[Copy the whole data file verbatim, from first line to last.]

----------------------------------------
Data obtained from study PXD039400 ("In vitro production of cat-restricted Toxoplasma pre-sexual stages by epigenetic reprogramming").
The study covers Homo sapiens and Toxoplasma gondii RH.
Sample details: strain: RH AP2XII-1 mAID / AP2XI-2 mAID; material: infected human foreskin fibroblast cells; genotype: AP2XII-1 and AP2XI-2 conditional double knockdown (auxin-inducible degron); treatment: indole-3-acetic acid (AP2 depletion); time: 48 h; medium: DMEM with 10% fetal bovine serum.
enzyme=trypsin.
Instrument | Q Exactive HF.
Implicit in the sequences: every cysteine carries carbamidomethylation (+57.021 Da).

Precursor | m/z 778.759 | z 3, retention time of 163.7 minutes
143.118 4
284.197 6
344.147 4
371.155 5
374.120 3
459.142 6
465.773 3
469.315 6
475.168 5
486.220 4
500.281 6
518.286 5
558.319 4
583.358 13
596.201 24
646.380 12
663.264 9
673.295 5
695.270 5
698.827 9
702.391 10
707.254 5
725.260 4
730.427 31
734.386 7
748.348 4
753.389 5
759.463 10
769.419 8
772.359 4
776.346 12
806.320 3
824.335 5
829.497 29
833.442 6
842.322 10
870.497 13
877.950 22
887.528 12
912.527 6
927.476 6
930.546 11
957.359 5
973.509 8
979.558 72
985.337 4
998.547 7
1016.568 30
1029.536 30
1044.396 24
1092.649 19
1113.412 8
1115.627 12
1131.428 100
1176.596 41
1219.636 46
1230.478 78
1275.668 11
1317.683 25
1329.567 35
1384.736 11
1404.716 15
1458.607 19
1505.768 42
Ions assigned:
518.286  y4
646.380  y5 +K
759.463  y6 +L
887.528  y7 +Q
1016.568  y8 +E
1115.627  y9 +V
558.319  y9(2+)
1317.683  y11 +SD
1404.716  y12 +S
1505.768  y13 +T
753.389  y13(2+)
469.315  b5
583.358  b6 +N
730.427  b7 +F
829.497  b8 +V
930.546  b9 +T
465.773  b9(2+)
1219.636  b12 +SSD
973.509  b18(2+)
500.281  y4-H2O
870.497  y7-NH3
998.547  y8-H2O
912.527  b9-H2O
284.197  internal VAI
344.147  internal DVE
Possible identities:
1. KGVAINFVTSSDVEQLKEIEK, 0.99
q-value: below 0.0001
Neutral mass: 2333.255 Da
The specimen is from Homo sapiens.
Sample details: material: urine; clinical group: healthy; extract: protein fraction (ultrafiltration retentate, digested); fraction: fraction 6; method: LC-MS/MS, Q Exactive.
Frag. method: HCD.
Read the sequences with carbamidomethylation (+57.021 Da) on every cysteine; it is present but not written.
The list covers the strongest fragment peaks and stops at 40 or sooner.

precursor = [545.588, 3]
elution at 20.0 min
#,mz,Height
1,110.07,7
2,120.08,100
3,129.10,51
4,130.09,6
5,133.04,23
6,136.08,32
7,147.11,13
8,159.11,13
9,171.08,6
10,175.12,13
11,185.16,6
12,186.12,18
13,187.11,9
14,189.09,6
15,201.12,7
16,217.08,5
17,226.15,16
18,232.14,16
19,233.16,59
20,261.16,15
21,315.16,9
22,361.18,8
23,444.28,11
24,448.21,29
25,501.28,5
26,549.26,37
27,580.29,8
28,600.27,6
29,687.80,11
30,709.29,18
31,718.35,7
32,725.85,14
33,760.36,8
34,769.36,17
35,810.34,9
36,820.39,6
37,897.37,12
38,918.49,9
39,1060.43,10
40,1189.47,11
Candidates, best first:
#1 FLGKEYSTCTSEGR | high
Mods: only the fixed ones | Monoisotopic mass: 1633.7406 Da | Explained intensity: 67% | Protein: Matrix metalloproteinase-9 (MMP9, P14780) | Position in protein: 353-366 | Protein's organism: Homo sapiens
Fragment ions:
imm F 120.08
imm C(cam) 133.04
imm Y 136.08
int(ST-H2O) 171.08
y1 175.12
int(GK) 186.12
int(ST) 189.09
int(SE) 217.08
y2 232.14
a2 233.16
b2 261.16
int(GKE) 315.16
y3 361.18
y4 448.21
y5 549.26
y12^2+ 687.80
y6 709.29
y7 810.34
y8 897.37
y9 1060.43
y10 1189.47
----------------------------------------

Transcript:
Data obtained from study PXD039400 ("In vitro production of cat-restricted Toxoplasma pre-sexual stages by epigenetic reprogramming").
The study covers Homo sapiens and Toxoplasma gondii RH.
Sample details: strain: RH AP2XII-1 mAID / AP2XI-2 mAID; material: infected human foreskin fibroblast cells; genotype: AP2XII-1 and AP2XI-2 conditional double knockdown (auxin-inducible degron); treatment: indole-3-acetic acid (AP2 depletion); time: 48 h; medium: DMEM with 10% fetal bovine serum.
enzyme=trypsin.
Instrument | Q Exactive HF.
Implicit in the sequences: every cysteine carries carbamidomethylation (+57.021 Da).

Precursor | m/z 778.759 | z 3, retention time of 163.7 minutes
143.118 4
284.197 6
344.147 4
371.155 5
374.120 3
459.142 6
465.773 3
469.315 6
475.168 5
486.220 4
500.281 6
518.286 5
558.319 4
583.358 13
596.201 24
646.380 12
663.264 9
673.295 5
695.270 5
698.827 9
702.391 10
707.254 5
725.260 4
730.427 31
734.386 7
748.348 4
753.389 5
759.463 10
769.419 8
772.359 4
776.346 12
806.320 3
824.335 5
829.497 29
833.442 6
842.322 10
870.497 13
877.950 22
887.528 12
912.527 6
927.476 6
930.546 11
957.359 5
973.509 8
979.558 72
985.337 4
998.547 7
1016.568 30
1029.536 30
1044.396 24
1092.649 19
1113.412 8
1115.627 12
1131.428 100
1176.596 41
1219.636 46
1230.478 78
1275.668 11
1317.683 25
1329.567 35
1384.736 11
1404.716 15
1458.607 19
1505.768 42
Ions assigned:
518.286  y4
646.380  y5 +K
759.463  y6 +L
887.528  y7 +Q
1016.568  y8 +E
1115.627  y9 +V
558.319  y9(2+)
1317.683  y11 +SD
1404.716  y12 +S
1505.768  y13 +T
753.389  y13(2+)
469.315  b5
583.358  b6 +N
730.427  b7 +F
829.497  b8 +V
930.546  b9 +T
465.773  b9(2+)
1219.636  b12 +SSD
973.509  b18(2+)
500.281  y4-H2O
870.497  y7-NH3
998.547  y8-H2O
912.527  b9-H2O
284.197  internal VAI
344.147  internal DVE
Possible identities:
1. KGVAINFVTSSDVEQLKEIEK, 0.99
q-value: below 0.0001
Neutral mass: 2333.255 Da
The specimen is from Homo sapiens.
Sample details: material: urine; clinical group: healthy; extract: protein fraction (ultrafiltration retentate, digested); fraction: fraction 6; method: LC-MS/MS, Q Exactive.
Frag. method: HCD.
Read the sequences with carbamidomethylation (+57.021 Da) on every cysteine; it is present but not written.
The list covers the strongest fragment peaks and stops at 40 or sooner.

precursor = [545.588, 3]
elution at 20.0 min
#,mz,Height
1,110.07,7
2,120.08,100
3,129.10,51
4,130.09,6
5,133.04,23
6,136.08,32
7,147.11,13
8,159.11,13
9,171.08,6
10,175.12,13
11,185.16,6
12,186.12,18
13,187.11,9
14,189.09,6
15,201.12,7
16,217.08,5
17,226.15,16
18,232.14,16
19,233.16,59
20,261.16,15
21,315.16,9
22,361.18,8
23,444.28,11
24,448.21,29
25,501.28,5
26,549.26,37
27,580.29,8
28,600.27,6
29,687.80,11
30,709.29,18
31,718.35,7
32,725.85,14
33,760.36,8
34,769.36,17
35,810.34,9
36,820.39,6
37,897.37,12
38,918.49,9
39,1060.43,10
40,1189.47,11
Candidates, best first:
#1 FLGKEYSTCTSEGR | high
Mods: only the fixed ones | Monoisotopic mass: 1633.7406 Da | Explained intensity: 67% | Protein: Matrix metalloproteinase-9 (MMP9, P14780) | Position in protein: 353-366 | Protein's organism: Homo sapiens
Fragment ions:
imm F 120.08
imm C(cam) 133.04
imm Y 136.08
int(ST-H2O) 171.08
y1 175.12
int(GK) 186.12
int(ST) 189.09
int(SE) 217.08
y2 232.14
a2 233.16
b2 261.16
int(GKE) 315.16
y3 361.18
y4 448.21
y5 549.26
y12^2+ 687.80
y6 709.29
y7 810.34
y8 897.37
y9 1060.43
y10 1189.47